This word breaks the I before E except after C rule – what a foreign concept!

Take pity on the poor R in this word… it is so weak that it needs an O on either side of it in order to stay standing.

Don’t spell this word with an “ence,” that would be downright ignorant!

Remembering the two L’s and the “ence” ending are signs of great intelligence.

The confusion with this word often comes in the beginning, where the E and I are mixed up. Just remember that you do not have to tell a lie to experience some leisure.

Often confused with “loose.” Lose the extra O and spell this word right every time.

“Main” and “tenance” are the primary tenants of this word.

You will hear lots of neighing from next door if your neighbor has a horse farm.

The Es in this word are only able to persevere until the last syllable, where the A takes over.

Don’t take it personally that this word needs two Ns!

This word is in possession of more S’s than most hissing snakes!

When something rhymes, it has a nice rhythm – these words go well together at times.

Remember that a secretary will always keep your secret!

You must write this word with an A after the E whether you like it or not.

This is one of the weirdest exceptions to the I before E except after C rule.

How to Make a Great Crossword Puzzle

If you’re a logophile, or word-lover, then you know that there are few greater joys than completing a crossword puzzle. The clever mix of clues and cunning use of simple and play-on-words answers mean you can spend hours lost in thought and word definitions. If you’re one of the millions of people who love spending Sundays with the New York Times’ Crossword Puzzle, the next time you want to flex that puzzle-solving muscle, consider making your own. Here are six steps to creating a great crossword puzzle.

Narrow Down Your Audience

The first step in making a crossword puzzle is choosing an audience. You’ll make a very different kind of puzzle if your audience is kids, college students, adults or industry-specific employees. The audience will influence the level of difficulty, theme, answers and clues. If you want to try and sell your puzzle to a specific publication, make sure you are familiar with the types of puzzles that publication usually includes.

Choose a Theme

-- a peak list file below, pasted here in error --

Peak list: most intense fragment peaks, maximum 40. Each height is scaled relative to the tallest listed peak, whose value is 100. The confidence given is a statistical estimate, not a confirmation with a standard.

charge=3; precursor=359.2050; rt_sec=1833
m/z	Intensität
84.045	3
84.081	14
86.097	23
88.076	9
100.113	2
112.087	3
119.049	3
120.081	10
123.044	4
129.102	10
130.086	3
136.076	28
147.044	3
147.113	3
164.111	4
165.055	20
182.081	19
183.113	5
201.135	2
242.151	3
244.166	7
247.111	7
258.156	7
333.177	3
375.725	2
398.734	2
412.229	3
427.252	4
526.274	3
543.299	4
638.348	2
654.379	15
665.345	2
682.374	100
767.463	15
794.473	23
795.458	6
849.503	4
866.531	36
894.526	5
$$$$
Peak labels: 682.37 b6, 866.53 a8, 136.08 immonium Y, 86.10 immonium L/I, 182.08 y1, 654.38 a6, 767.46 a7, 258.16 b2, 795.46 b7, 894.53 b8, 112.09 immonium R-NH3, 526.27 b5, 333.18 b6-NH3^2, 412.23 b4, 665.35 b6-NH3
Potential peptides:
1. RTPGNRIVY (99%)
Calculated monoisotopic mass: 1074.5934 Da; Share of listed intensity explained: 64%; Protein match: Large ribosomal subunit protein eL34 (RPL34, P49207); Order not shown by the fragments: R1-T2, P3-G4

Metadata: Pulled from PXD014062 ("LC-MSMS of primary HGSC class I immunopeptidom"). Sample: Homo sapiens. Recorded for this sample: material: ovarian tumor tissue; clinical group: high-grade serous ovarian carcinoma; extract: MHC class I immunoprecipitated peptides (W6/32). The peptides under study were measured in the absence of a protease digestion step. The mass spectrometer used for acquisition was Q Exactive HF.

With your audience in mind, choose a theme that will link the answers in the puzzle. It can be something as simple as “house.” This theme would then guide the creation of the puzzle, meaning the long answers in the puzzle would have to do with parts of a house. You can be more creative than this too, but when first starting out it’s easier to keep your theme simple. The best themes are narrow and consistently applied throughout the puzzle.

Another common way to choose a theme is to pose a question. The answer to the question would be made up of the longer answers in the puzzle. With this kind of theme, sometimes people are able to answer the thematic question before they can solve the individual clues.

You can draw inspiration for the theme from your favorite puzzle makers, everyday objects around you, subjects you’re passionate about or even your kids. As you brainstorm about your theme, list all related words that come to mind and their letter count. This will help later on with answers.

One caveat to this step is that not all crossword puzzles have a theme. However, picking a theme will make the other steps easier. Themes also make the puzzles easier and more enjoyable for your audience.

Design the Grid Layout

Once you select a theme, the next step is setting up the grid. The grid is the mix of black space and white boxes where your audience will fill out answers across and down. It’s best to start small and then work your way up to more complex grids. In general, grids are symmetrical, but some puzzle makers get creative and use grids that look like animals or other shapes.

To this day, the New York Times follows the same rules established by the paper’s first crossword editor, Margaret Farrar:

  • Use an odd number of squares on a side
  • The grid should have 180-degree symmetry
  • Black squares should make up no more than 1/6th of the grid
  • Word count should be between 72 (if no theme) and 78 (for a grid with 15 squares across)